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Government health diet ignores beverages.

In 1988, the U.S. Surgeon General issued a report recommending what leading nutrients were believed as the most healthful die -- not for weight loss or other special purposes, but for overall good health and longevity. Chief tenet of this report was that American consume too much fats, oils and sugar, and it recommended a program to encourage people to reduce consumption of these food components. The Department of Agriculture representing our food suppliers was assigned the task of developing a poster campaign toward this end. A committee of leading nutritionists, after a year's work, came up with an "Eating Right Pyramid Graphic," which they believed projected the correct image in a single poster. This poster depicts what many leading nutritionists believe represents the most wholesome food groups that should be consumed for optimum health and longevity.

Foods are divided into five basic groups: cereal, dairy, fruits, vegetables, meat and other proteins. The base of the pyramid covering the healthiest food and the most to be consumed would be the category of cereals. The second level would be fruits and vegetables. The next level would be diminishing but in equal amounts of dairy and protein rich edibles. The apex suggests sparing use of fats, oils and sweets. No mention is made of beverages; negligible in nutritional value, they do have valuable dietary significance in promoting the educational objectives of this poster campaign.

The pyramid structure has created controversy among several commercial food factors and has delayed acceptance of the recommended visualization. The National Dairy Association and the meat industry strongly oppose this approach. Both claim placing these products at the top of the pyramid reduces the significance of these foods, which in turn will reduced their consumption below their desirable level. As key constituents of agriculture, the department is on the horns of a real dilemma and is reluctant to antagonize these two major food industries. Nutritionists, on the other hand, maintain that these food types should be emphasized and their consumption minimized.

The food apportionment discussed here refers to a health diet not to a weight loss program. A National Institute of Health study in a recent five year study of several reducing diets prescribed a very dim view of current reducing procedures. Three different programs were compared. Each was tested on a group of 75 women averaging 42 years of age, 5'5" tall, and weighing 234 pounds.

One group using diet alone was placed on a medically supervised diet of 800 calories per day. A second group was placed on behavior therapy with 1,200 calories per day. The third group used a combination of behavior therapy and 800 calories per day.

At the end of the supervised tests, 60-90% of participants had lost 10 kilograms (22 lbs) of body weight. After two years, over 75% of the diet alone and behavior therapy participants had regained their original weight, while 50% of the combination diet-therapy had maintained their loss. After five years all had regained 90% of their lost weight, while the behavior therapy participants had regained all of their vanished poundage.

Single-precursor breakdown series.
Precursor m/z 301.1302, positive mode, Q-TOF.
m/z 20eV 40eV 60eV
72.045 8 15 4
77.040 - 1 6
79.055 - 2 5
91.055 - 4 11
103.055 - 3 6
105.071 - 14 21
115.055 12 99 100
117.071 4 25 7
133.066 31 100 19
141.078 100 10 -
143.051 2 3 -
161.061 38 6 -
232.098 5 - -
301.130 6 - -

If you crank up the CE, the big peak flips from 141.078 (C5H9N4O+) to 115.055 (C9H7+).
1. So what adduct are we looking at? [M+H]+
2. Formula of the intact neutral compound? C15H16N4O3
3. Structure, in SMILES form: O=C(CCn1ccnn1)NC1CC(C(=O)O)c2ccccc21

A recent report in the New England Journal of Medicine (April 9, 1992), Dr. P. M. Suter of the University of Zurich highlighted the significance of beverage on the digestion of fat. This research study suggested that, when people drink alcoholic beverages with their meals, their bodies burn fat much more slowly than usual. And fat not burned is stored in conspicuous parts of the body where people usually put on weight.

This study was based on an experiment in which participants were placed on a diet that included the equivalent of three ounces of pure alcohol (six shots of whiskey or six beers) per day. This much alcohol reduced the combustion of fat by two-thirds. Apparently, the body prefers to digest the alcohol first and store fat for future need.

Beverages containing caffeine have the opposite effect from alcohol on the appetite and digestion. Where the latter acts as an aperitif and increases the appetite, coffee tends to reduce the desire for food, especially fatty food. And a cup of brew stimulates the digestion and reduces the storage of fat by the human body.

This all started as a result of a 1988 Surgeon General's report on how to make the American diet more salubrious. Most nutritionists currently feel that reducing dietary fat is the most important factor in this report as it relates to chronic and degenerative diseases. A committee was established to determine how to educate the public to this fact.

The committee unanimously agreed that the pyramidal presentation was the optimum, with a footnote added to "Use fats, oils and sweets sparingly". This is where controversy arose with commercial interests in meat and dairy industries whose aims lie in increasing sales of their products.

Although other factors like beverages could have significant effects in healthful human diet, they were not considered in this report. Instead of blindly accepting unscientific bias against coffee in the human diet, a more positive approach as to its value is merited.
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Title Annotation:dietary guide misses importance of caffeine-containing beverages in promoting a healthier diet
Author:Lee, Samuel
Publication:Tea & Coffee Trade Journal
Article Type:Column
Date:Jun 1, 1992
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